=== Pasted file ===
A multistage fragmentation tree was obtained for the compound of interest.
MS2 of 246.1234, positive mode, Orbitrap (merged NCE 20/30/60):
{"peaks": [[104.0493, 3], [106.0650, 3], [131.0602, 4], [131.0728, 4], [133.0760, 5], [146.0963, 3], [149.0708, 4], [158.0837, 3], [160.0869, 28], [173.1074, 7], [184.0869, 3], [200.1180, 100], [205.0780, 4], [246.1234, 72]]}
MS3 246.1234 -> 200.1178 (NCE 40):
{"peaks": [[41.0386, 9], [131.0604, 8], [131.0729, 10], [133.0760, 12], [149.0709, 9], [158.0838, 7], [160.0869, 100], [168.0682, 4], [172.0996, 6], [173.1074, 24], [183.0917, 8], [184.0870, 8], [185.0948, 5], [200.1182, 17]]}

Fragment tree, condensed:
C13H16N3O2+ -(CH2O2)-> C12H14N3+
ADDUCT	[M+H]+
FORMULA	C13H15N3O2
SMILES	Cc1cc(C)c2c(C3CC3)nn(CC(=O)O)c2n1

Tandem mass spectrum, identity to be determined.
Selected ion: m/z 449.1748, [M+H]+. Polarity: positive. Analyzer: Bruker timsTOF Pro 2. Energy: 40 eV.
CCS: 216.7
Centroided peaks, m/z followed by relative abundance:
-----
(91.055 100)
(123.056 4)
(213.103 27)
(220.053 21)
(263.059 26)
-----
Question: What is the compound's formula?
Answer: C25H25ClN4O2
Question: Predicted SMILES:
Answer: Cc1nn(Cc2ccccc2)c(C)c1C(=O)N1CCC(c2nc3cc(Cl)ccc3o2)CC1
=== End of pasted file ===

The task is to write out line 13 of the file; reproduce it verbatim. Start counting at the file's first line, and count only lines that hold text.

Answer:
CCS: 216.7